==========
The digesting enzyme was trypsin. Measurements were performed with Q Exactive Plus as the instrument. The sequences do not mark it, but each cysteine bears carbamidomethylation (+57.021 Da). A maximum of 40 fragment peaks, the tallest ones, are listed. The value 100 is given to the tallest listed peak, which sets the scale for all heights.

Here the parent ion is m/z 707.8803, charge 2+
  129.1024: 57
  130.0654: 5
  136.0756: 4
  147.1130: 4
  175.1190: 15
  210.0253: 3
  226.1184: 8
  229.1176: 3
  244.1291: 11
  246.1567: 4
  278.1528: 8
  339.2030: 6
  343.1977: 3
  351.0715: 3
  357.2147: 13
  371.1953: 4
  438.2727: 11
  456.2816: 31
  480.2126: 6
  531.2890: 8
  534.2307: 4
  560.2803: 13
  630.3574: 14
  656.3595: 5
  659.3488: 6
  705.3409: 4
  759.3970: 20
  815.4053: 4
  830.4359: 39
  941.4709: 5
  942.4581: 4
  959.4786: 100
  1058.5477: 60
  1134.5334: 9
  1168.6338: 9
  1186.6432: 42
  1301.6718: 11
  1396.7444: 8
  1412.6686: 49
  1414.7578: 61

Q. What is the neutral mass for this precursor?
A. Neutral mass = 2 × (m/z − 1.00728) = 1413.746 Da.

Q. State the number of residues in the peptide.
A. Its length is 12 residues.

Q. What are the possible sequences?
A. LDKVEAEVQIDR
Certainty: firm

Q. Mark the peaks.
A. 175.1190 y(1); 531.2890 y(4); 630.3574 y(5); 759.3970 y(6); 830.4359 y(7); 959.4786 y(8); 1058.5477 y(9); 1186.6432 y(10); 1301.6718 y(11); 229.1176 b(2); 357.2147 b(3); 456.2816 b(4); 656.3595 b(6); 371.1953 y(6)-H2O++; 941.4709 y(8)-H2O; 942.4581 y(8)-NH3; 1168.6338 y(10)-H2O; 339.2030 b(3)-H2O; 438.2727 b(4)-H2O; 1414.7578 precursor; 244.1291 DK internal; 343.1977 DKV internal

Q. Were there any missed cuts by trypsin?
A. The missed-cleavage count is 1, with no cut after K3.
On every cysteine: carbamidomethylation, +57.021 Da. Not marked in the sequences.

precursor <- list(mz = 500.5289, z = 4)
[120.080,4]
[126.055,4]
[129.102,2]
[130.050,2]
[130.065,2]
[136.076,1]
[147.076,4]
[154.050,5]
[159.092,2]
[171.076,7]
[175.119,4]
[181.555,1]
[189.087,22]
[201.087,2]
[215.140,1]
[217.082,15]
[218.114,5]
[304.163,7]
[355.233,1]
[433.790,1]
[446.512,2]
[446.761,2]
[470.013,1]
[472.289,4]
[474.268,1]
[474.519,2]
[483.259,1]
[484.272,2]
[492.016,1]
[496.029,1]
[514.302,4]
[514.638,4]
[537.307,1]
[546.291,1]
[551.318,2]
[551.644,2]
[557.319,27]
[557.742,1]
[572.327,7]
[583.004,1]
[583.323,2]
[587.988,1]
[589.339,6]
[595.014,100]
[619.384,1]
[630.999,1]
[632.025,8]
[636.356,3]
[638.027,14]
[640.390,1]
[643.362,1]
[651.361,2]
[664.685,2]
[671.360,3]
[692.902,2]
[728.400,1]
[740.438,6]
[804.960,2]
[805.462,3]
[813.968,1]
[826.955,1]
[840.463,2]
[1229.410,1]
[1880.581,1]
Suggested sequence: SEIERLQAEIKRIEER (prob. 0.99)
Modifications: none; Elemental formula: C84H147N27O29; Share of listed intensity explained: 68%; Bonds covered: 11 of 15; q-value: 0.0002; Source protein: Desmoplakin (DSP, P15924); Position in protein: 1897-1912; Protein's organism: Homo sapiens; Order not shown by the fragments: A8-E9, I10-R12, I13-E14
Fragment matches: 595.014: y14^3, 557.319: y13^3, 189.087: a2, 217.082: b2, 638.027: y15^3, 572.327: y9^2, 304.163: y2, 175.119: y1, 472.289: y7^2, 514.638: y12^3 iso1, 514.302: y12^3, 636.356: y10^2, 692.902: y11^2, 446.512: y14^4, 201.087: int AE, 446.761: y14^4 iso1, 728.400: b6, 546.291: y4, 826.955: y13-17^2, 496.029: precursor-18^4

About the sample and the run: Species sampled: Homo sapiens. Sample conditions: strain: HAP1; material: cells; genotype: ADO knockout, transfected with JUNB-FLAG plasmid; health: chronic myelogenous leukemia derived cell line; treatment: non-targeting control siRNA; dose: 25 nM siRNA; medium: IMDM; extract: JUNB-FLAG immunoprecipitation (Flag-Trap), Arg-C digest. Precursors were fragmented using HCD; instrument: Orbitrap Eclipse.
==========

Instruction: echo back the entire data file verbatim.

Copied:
The digesting enzyme was trypsin. Measurements were performed with Q Exactive Plus as the instrument. The sequences do not mark it, but each cysteine bears carbamidomethylation (+57.021 Da). A maximum of 40 fragment peaks, the tallest ones, are listed. The value 100 is given to the tallest listed peak, which sets the scale for all heights.

Here the parent ion is m/z 707.8803, charge 2+
  129.1024: 57
  130.0654: 5
  136.0756: 4
  147.1130: 4
  175.1190: 15
  210.0253: 3
  226.1184: 8
  229.1176: 3
  244.1291: 11
  246.1567: 4
  278.1528: 8
  339.2030: 6
  343.1977: 3
  351.0715: 3
  357.2147: 13
  371.1953: 4
  438.2727: 11
  456.2816: 31
  480.2126: 6
  531.2890: 8
  534.2307: 4
  560.2803: 13
  630.3574: 14
  656.3595: 5
  659.3488: 6
  705.3409: 4
  759.3970: 20
  815.4053: 4
  830.4359: 39
  941.4709: 5
  942.4581: 4
  959.4786: 100
  1058.5477: 60
  1134.5334: 9
  1168.6338: 9
  1186.6432: 42
  1301.6718: 11
  1396.7444: 8
  1412.6686: 49
  1414.7578: 61

Q. What is the neutral mass for this precursor?
A. Neutral mass = 2 × (m/z − 1.00728) = 1413.746 Da.

Q. State the number of residues in the peptide.
A. Its length is 12 residues.

Q. What are the possible sequences?
A. LDKVEAEVQIDR
Certainty: firm

Q. Mark the peaks.
A. 175.1190 y(1); 531.2890 y(4); 630.3574 y(5); 759.3970 y(6); 830.4359 y(7); 959.4786 y(8); 1058.5477 y(9); 1186.6432 y(10); 1301.6718 y(11); 229.1176 b(2); 357.2147 b(3); 456.2816 b(4); 656.3595 b(6); 371.1953 y(6)-H2O++; 941.4709 y(8)-H2O; 942.4581 y(8)-NH3; 1168.6338 y(10)-H2O; 339.2030 b(3)-H2O; 438.2727 b(4)-H2O; 1414.7578 precursor; 244.1291 DK internal; 343.1977 DKV internal

Q. Were there any missed cuts by trypsin?
A. The missed-cleavage count is 1, with no cut after K3.
On every cysteine: carbamidomethylation, +57.021 Da. Not marked in the sequences.

precursor <- list(mz = 500.5289, z = 4)
[120.080,4]
[126.055,4]
[129.102,2]
[130.050,2]
[130.065,2]
[136.076,1]
[147.076,4]
[154.050,5]
[159.092,2]
[171.076,7]
[175.119,4]
[181.555,1]
[189.087,22]
[201.087,2]
[215.140,1]
[217.082,15]
[218.114,5]
[304.163,7]
[355.233,1]
[433.790,1]
[446.512,2]
[446.761,2]
[470.013,1]
[472.289,4]
[474.268,1]
[474.519,2]
[483.259,1]
[484.272,2]
[492.016,1]
[496.029,1]
[514.302,4]
[514.638,4]
[537.307,1]
[546.291,1]
[551.318,2]
[551.644,2]
[557.319,27]
[557.742,1]
[572.327,7]
[583.004,1]
[583.323,2]
[587.988,1]
[589.339,6]
[595.014,100]
[619.384,1]
[630.999,1]
[632.025,8]
[636.356,3]
[638.027,14]
[640.390,1]
[643.362,1]
[651.361,2]
[664.685,2]
[671.360,3]
[692.902,2]
[728.400,1]
[740.438,6]
[804.960,2]
[805.462,3]
[813.968,1]
[826.955,1]
[840.463,2]
[1229.410,1]
[1880.581,1]
Suggested sequence: SEIERLQAEIKRIEER (prob. 0.99)
Modifications: none; Elemental formula: C84H147N27O29; Share of listed intensity explained: 68%; Bonds covered: 11 of 15; q-value: 0.0002; Source protein: Desmoplakin (DSP, P15924); Position in protein: 1897-1912; Protein's organism: Homo sapiens; Order not shown by the fragments: A8-E9, I10-R12, I13-E14
Fragment matches: 595.014: y14^3, 557.319: y13^3, 189.087: a2, 217.082: b2, 638.027: y15^3, 572.327: y9^2, 304.163: y2, 175.119: y1, 472.289: y7^2, 514.638: y12^3 iso1, 514.302: y12^3, 636.356: y10^2, 692.902: y11^2, 446.512: y14^4, 201.087: int AE, 446.761: y14^4 iso1, 728.400: b6, 546.291: y4, 826.955: y13-17^2, 496.029: precursor-18^4

About the sample and the run: Species sampled: Homo sapiens. Sample conditions: strain: HAP1; material: cells; genotype: ADO knockout, transfected with JUNB-FLAG plasmid; health: chronic myelogenous leukemia derived cell line; treatment: non-targeting control siRNA; dose: 25 nM siRNA; medium: IMDM; extract: JUNB-FLAG immunoprecipitation (Flag-Trap), Arg-C digest. Precursors were fragmented using HCD; instrument: Orbitrap Eclipse.